5 London ghost stories that will haunt you for life

The Enfield Poltergeist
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Tales of ghostly goings-on are not uncommon. Here we take a look at just some of the better known and other not so well-known hauntings across the capital. From haunted semis, to the resident spooks of grand mansions, to spooky buses, we’ve unearthed a few terrifying tales to get you started.

The Enfield Haunting (Enfield Poltergeist)

The Enfield Poltergeist
The Enfield Poltergeist

The Enfield Haunting is often said to be one of the best examples of poltergeist activity ever recorded. The events took place in an unassuming council house in Enfield North London in the 1970s.

Such was the extent of the activity the there was concern for the safety of the Hodgson family who were resident in the property at the time.

Events began to unfold on the summer evening of August 1977, when single mother Peggy Hodgson telephoned police to report loud knocking sounds coming from the walls of her house and the movement of items of furniture across the floor. Initially, the terrified family had sought refuge in a neighbour’s house. Seeing how terrified the family were, the neighbour went next door to investigate for himself and upon entering the property, he too reported clearly hearing loud banging on the walls all around the house. Finding no explanation and beginning to feel very frightened himself, he returned to his home and the police were called. Two police officers arrived and accompanied the family into their house, where they too witnessed the banging, in the middle of the discussion the woman Police Constable noted that she saw a chair lift up and move across the floor. Unable to believe what she was seeing, the WPC went to check the chair for wires or some explanation for its movement but she could find none. In fact, she signed a sworn affidavit describing what she had witnessed.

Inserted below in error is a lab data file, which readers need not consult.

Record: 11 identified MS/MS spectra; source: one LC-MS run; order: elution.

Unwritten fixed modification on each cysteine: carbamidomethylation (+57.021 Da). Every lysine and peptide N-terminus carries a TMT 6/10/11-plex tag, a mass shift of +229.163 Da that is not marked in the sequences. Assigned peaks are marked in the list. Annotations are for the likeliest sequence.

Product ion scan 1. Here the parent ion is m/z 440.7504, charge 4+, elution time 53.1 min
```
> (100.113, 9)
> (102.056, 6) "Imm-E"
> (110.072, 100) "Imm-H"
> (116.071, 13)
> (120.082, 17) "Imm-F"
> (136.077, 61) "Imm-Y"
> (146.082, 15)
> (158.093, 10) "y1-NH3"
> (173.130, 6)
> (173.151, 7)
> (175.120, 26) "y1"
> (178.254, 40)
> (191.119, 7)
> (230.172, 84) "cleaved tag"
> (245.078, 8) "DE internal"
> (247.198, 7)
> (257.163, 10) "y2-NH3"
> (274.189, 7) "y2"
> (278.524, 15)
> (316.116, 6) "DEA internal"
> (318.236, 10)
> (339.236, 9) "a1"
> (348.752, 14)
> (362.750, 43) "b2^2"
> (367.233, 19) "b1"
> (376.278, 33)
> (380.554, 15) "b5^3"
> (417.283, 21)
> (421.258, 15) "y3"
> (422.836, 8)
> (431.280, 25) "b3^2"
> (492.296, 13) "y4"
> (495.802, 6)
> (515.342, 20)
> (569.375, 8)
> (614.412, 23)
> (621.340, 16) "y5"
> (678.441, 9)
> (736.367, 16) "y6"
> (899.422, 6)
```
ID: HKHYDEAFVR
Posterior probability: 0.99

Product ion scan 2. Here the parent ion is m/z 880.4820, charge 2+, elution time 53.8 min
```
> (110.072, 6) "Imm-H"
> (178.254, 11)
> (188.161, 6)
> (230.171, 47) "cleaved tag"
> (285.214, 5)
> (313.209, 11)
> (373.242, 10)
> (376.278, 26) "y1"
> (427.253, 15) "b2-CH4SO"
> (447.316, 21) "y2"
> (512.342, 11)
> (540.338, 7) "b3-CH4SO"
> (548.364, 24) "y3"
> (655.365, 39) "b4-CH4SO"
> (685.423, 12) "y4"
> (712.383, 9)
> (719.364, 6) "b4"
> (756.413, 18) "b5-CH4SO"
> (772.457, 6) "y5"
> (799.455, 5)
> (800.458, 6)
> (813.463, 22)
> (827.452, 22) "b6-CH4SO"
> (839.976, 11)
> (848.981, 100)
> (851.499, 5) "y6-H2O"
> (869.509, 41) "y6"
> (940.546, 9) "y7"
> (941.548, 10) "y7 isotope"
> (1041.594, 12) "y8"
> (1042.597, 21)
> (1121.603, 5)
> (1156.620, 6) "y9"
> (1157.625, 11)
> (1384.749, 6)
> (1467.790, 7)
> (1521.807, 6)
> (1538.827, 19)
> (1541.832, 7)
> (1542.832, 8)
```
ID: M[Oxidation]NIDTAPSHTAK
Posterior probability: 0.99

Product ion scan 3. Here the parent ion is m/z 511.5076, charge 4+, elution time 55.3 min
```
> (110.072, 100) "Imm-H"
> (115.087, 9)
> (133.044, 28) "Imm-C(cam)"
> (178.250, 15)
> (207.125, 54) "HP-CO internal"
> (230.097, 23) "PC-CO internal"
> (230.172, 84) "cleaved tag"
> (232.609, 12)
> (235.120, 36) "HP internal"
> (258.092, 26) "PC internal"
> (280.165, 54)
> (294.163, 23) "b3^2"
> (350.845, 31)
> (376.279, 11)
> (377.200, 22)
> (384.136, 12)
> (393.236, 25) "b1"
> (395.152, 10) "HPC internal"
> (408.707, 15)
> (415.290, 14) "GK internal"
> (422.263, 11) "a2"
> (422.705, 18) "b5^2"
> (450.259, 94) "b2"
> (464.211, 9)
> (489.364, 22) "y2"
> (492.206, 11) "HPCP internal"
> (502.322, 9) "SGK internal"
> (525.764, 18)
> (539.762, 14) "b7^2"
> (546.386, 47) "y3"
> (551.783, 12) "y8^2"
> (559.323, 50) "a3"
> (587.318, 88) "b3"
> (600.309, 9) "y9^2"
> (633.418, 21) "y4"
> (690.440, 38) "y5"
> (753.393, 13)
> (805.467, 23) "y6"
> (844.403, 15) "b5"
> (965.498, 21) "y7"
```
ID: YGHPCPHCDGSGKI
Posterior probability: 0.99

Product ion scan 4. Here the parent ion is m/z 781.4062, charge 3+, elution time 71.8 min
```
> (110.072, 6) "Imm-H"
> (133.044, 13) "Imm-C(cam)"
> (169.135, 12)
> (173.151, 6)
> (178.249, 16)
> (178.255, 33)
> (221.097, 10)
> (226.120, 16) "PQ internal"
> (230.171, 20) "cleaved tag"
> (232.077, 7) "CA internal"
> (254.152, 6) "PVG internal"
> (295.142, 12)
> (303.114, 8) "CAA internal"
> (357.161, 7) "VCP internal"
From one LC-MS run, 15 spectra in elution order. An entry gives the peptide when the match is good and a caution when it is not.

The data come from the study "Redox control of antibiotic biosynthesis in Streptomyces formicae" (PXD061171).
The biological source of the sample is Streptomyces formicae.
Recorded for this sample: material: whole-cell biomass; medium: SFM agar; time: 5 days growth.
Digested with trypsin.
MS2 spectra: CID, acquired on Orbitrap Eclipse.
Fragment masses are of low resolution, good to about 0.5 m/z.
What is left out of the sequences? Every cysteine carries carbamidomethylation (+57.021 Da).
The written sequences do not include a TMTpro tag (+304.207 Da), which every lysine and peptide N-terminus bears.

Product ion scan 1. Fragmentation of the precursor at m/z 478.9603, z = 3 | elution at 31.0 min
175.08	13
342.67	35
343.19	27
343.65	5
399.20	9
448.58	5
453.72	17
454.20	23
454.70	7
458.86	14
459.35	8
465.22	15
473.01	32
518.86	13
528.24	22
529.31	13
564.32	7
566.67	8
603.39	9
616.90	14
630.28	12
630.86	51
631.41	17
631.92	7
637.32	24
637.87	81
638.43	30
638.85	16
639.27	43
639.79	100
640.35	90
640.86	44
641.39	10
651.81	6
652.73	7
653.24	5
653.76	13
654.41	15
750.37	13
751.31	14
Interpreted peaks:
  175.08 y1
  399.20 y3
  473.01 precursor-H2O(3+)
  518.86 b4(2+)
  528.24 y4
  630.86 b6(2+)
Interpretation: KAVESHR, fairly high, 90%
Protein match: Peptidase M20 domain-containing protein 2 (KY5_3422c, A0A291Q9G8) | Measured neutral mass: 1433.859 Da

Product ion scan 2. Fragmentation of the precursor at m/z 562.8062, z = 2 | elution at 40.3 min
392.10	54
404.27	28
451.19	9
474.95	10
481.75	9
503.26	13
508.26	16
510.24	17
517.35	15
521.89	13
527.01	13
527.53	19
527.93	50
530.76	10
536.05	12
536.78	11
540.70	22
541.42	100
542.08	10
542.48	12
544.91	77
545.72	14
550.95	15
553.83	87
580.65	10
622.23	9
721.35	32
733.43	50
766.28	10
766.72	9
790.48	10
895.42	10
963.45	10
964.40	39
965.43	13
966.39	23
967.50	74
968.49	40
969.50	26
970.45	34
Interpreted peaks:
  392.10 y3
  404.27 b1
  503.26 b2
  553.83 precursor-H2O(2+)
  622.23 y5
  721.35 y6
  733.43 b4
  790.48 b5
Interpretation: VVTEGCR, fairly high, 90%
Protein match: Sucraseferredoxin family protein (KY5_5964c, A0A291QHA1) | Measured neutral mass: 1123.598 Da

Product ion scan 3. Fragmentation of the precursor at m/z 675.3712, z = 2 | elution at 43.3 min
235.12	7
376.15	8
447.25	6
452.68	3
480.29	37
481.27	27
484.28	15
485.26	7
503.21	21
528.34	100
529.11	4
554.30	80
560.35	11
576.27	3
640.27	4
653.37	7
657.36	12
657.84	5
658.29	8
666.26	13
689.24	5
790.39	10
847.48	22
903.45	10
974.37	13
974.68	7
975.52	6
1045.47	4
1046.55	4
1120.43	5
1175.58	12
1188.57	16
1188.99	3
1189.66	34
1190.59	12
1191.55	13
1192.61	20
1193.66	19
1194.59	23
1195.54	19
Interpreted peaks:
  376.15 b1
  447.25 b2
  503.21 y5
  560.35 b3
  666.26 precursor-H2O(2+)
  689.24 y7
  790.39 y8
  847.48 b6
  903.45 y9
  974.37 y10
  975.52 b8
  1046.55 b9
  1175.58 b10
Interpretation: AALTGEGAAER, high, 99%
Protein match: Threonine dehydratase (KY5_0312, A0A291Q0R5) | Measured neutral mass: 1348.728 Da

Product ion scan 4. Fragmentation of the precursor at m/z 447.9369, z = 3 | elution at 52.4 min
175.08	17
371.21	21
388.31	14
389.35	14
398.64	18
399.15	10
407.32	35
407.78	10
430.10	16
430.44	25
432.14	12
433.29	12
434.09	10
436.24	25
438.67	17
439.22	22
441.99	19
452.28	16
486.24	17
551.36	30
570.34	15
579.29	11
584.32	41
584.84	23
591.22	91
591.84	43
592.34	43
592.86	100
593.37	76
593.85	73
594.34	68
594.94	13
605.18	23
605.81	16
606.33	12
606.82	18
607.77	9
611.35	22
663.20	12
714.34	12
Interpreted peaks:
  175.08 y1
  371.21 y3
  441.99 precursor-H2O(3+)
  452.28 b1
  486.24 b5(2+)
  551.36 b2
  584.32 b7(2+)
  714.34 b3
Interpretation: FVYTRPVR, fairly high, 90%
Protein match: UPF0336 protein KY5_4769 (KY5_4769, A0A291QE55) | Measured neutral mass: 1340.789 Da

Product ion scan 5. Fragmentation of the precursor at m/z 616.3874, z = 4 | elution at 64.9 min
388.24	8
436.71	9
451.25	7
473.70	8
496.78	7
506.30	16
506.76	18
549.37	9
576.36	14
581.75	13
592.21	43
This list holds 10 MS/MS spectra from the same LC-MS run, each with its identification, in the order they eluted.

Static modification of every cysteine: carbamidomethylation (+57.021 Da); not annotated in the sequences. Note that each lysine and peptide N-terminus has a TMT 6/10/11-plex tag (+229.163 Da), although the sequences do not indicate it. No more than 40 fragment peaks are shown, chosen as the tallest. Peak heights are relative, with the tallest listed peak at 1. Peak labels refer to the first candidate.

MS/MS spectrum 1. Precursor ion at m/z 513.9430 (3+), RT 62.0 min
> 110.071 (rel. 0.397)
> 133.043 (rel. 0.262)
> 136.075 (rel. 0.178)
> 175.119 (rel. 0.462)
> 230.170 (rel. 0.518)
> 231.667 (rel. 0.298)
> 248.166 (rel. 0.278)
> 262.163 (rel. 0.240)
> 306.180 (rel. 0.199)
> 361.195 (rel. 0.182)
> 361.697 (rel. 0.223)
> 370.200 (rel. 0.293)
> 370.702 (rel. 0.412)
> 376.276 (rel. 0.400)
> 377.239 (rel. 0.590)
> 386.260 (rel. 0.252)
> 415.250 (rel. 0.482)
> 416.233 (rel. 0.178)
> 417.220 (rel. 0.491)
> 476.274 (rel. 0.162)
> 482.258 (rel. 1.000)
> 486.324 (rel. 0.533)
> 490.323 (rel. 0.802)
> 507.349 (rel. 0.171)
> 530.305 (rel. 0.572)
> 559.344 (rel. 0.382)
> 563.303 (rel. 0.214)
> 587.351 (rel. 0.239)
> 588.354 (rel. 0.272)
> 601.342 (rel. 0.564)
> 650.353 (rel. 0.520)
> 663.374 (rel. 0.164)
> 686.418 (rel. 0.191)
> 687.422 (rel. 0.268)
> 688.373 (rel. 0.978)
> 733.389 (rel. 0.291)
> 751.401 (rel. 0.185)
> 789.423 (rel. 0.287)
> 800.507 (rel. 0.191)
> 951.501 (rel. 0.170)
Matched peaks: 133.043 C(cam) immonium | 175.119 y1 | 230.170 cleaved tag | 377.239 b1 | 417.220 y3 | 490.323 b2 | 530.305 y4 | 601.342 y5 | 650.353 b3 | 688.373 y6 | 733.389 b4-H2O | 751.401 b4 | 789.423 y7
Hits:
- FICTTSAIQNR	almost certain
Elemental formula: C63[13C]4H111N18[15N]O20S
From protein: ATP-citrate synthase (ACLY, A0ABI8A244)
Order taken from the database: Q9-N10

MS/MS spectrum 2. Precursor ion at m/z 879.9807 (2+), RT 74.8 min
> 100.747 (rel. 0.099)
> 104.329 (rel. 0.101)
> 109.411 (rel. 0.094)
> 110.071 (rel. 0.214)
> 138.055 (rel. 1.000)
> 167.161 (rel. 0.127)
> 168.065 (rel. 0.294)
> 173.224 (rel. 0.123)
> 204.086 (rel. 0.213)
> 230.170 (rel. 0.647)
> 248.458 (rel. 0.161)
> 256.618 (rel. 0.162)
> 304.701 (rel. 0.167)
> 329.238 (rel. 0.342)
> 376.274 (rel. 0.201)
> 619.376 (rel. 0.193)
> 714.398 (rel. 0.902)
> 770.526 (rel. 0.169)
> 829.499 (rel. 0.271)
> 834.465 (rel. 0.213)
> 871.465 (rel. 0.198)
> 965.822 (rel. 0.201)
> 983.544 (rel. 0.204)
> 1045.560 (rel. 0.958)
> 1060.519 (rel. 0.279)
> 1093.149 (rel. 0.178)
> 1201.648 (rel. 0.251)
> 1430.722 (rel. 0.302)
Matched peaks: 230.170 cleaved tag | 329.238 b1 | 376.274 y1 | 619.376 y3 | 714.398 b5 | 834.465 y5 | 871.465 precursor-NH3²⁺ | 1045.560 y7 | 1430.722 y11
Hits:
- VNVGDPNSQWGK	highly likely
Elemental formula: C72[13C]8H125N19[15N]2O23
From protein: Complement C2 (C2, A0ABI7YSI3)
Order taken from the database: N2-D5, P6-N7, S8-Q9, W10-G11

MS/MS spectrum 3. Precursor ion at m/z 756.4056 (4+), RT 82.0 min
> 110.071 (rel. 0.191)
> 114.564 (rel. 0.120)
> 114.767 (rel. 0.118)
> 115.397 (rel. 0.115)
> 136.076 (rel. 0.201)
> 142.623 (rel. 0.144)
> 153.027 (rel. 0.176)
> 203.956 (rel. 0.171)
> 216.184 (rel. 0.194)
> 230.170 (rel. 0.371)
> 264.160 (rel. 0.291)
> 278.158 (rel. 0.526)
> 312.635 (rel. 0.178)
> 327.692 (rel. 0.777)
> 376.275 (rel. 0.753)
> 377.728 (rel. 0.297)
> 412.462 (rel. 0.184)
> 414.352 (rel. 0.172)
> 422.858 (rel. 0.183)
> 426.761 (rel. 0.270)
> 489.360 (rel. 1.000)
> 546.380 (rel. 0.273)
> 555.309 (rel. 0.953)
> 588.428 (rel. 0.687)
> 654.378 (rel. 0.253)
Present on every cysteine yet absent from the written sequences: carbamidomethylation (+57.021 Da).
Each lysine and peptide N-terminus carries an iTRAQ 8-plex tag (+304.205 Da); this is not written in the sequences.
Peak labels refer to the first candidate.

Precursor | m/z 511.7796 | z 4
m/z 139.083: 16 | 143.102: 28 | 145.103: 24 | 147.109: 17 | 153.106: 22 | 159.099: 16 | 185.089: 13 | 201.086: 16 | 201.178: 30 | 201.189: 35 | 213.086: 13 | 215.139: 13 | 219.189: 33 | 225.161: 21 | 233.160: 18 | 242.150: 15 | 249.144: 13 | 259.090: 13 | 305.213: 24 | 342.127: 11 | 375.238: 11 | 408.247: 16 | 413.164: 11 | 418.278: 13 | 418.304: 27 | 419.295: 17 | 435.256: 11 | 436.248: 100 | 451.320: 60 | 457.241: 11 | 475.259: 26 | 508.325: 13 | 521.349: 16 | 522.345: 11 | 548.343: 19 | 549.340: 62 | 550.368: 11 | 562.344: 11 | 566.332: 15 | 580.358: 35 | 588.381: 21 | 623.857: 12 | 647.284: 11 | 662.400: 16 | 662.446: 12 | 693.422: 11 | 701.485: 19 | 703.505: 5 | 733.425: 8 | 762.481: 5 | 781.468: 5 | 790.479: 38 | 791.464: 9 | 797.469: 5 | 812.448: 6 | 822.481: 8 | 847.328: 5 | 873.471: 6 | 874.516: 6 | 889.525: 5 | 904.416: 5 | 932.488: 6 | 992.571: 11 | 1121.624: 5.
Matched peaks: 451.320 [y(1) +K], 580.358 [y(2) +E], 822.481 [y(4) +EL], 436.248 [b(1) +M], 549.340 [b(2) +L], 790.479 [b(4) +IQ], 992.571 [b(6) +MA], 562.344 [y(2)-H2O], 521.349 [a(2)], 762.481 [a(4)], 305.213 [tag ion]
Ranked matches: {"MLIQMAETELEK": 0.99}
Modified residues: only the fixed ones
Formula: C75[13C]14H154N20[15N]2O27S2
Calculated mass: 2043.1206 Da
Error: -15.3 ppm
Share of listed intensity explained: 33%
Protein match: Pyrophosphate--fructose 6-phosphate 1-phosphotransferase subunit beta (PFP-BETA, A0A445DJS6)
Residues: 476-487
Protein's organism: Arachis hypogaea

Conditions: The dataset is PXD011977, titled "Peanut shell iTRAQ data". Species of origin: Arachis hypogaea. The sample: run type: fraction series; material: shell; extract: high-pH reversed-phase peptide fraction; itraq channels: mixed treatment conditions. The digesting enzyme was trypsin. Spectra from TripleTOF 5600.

As no law had been broken and no explanation could be found, the officers informed the family that there was nothing more they could do and paranormal investigators were subsequently called to the house.

When Morris Grosse and Guy Lyon Playfair of the Society for Psychical Research came to investigate, the activity increased further.

Lego pieces were reported to be flung with force through the air, hitting some of those in the room in the face. Furniture continued to apparently move of its accord and chairs would be overturned, graffiti appeared on the walls and spoons were found bent. Most disturbingly though, a demonic voice began to come from one of the children, 11-year-old Janet and at times her sister Margaret, 13 as well. It was also reported that Janet was thrown across her bedroom by something unseen and passers-by reported seeing the child levitating in mid-air in front of an upstairs window.  She was also said to have been found sleeping atop a chest of drawers at a strange, twisted angle on a radio, apparently put there by some force. On one occasion, the voice; which sounded like that of an elderly man, said it had lived in the house and had gone blind and later died in a chair as the result of a brain haemorrhage in a downstairs room. Later, the son of one previous tenant verified that his father had died in just such a way in the house, and had indeed lost his sight prior to his death.

Such was the extent of the happenings the press took up the story, with The Daily Mirror sending photographer Graham Morris and reporters to the house, some of whom said their equipment ceased to work properly in the property. Morris also claimed the events he witnessed were genuine, although some have said it was merely the children of the family misbehaving. The activities ceased to a great extent in 1979 but the family all continue to insist that the events were genuine and that the ordeal had a traumatic effect on them. Mrs Hodgson remained in the house until her death but said she always felt a presence there. Subsequent tenants have since reported sensing a presence there too.

The Ladbroke Grove Ghost Bus

Routemaster 7
Routemaster

Reports of a number 7 bus hurtling down the road at speed at the junction of Cambridge Gardens and St Mark’s Road in West London, first began in the mid-1930s.

Motorists reported having to veer off the road to avoid a speeding old Routemaster, always in the early hours of the morning, long after the last bus of the night was scheduled. Many drivers said they had crashed their vehicles in a terrifying attempt to avoid the bus. One police report of the time said that a motorist had turned at the junction, where he witnessed a number 7 speeding toward him, headlights at full beam with no sight of any passengers or crew on the top or bottom decks. The driver went on to say that he had to veer his car to avoid it, mounting the pavement, where he then saw the bus simply vanish.